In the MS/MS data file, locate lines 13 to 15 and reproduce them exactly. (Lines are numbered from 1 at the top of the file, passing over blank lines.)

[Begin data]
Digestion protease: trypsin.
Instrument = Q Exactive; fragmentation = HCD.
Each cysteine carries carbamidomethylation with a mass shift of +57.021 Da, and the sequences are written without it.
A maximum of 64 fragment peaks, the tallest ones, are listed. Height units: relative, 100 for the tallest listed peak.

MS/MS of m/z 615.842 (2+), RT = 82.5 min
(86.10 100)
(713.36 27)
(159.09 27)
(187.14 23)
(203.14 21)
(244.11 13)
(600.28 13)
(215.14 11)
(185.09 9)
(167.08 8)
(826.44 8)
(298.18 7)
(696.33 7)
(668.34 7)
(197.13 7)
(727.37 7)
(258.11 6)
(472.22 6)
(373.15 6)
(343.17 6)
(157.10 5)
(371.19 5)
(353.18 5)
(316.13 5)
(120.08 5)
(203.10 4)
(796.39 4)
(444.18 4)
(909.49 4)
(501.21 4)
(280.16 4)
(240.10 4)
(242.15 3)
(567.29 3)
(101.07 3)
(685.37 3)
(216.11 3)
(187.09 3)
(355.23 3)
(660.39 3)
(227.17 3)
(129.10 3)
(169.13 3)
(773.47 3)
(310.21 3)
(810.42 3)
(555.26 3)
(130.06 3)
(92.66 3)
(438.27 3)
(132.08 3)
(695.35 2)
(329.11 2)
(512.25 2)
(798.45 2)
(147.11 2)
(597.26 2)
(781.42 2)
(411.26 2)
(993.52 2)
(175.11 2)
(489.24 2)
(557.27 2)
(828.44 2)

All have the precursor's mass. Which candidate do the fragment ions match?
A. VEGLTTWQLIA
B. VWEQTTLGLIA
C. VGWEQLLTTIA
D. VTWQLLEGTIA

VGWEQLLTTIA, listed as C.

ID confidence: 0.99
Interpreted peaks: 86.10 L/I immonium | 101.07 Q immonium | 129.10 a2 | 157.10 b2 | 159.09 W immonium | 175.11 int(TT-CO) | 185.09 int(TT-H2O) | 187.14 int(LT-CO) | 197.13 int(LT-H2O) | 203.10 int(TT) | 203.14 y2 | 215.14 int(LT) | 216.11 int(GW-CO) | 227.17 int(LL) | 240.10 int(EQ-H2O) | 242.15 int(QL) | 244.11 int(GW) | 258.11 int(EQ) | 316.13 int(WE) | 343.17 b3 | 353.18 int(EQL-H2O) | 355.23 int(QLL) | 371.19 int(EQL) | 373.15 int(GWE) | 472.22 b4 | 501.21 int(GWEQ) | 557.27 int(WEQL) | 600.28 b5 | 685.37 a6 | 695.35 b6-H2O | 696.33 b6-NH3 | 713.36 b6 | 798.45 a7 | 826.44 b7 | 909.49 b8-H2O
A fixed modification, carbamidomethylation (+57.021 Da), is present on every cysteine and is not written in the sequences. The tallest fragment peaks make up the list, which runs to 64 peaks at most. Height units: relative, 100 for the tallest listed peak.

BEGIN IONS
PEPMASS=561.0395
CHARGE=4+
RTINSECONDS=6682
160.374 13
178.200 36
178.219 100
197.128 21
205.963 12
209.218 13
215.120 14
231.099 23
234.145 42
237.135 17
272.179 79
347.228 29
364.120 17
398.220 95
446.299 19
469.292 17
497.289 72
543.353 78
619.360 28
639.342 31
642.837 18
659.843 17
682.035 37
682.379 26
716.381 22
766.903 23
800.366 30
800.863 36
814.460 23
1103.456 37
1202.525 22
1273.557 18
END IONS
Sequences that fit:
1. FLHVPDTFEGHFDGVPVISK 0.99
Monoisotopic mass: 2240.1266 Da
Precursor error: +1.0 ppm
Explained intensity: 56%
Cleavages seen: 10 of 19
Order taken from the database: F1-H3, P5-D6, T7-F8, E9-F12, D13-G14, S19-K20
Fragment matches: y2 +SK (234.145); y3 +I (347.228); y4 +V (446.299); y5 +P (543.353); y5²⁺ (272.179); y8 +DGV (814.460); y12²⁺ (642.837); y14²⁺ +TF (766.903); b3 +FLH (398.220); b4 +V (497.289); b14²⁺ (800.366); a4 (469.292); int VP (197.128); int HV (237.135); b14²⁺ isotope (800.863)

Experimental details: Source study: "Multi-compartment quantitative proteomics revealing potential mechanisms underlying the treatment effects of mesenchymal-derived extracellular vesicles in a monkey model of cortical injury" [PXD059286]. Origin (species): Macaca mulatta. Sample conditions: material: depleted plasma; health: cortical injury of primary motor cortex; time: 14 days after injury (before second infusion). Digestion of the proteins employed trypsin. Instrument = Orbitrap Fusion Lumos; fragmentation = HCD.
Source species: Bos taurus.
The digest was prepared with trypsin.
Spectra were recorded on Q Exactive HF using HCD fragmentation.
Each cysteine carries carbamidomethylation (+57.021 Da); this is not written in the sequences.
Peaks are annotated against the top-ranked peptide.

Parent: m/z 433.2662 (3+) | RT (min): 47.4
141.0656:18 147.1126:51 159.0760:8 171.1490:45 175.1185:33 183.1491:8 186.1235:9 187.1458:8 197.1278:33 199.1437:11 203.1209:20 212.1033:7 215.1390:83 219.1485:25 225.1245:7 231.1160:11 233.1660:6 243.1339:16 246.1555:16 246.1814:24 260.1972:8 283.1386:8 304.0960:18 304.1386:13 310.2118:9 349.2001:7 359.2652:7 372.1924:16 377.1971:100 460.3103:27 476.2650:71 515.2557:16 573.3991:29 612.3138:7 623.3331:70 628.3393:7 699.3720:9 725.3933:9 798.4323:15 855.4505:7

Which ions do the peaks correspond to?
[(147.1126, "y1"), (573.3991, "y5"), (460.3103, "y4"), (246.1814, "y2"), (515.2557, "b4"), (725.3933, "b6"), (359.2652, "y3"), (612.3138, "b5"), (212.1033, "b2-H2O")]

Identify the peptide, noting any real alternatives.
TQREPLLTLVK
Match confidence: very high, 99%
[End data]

(215.14 11)
(185.09 9)
(167.08 8)